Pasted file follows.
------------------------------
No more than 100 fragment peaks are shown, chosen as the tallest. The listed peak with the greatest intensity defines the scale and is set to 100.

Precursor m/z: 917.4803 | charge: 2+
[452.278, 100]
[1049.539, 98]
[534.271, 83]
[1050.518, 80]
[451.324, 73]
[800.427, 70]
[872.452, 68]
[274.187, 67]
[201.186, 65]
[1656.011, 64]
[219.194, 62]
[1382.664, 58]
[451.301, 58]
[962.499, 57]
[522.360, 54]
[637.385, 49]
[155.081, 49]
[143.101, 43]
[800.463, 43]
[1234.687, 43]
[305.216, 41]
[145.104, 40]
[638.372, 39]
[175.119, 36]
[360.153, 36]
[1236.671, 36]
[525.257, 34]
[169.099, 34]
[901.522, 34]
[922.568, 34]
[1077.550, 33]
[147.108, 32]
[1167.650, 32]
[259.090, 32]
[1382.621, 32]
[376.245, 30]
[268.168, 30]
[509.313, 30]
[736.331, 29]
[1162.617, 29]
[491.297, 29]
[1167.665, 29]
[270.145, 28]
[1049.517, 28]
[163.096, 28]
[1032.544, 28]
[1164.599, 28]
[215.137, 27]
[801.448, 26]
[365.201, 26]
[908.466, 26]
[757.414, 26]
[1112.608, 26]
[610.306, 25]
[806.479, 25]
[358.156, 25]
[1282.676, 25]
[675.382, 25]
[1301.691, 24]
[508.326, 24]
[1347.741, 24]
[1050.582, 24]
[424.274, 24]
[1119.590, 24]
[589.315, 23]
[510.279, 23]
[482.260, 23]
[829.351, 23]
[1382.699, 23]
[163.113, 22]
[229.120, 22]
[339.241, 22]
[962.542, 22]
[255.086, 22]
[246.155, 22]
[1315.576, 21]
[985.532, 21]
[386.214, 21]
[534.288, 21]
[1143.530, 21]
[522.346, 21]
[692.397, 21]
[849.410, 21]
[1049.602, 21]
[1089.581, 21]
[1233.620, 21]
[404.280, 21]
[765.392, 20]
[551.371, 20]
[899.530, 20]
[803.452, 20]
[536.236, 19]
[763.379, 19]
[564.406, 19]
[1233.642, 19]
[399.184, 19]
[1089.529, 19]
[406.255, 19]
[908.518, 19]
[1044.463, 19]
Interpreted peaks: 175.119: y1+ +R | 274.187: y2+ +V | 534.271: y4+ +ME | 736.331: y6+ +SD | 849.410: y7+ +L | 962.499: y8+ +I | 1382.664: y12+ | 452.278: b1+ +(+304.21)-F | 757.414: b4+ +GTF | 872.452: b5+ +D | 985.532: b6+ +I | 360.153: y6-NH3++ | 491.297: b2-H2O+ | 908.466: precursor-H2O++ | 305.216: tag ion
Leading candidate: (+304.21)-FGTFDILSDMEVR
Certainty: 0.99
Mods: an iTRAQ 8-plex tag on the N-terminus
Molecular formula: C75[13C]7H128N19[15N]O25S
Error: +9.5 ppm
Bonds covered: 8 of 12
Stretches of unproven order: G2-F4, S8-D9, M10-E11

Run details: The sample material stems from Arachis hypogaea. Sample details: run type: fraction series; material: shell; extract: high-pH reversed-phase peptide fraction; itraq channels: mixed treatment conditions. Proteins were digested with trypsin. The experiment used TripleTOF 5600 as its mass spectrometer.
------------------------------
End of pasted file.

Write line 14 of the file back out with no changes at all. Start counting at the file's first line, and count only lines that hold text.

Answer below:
[1382.664, 58]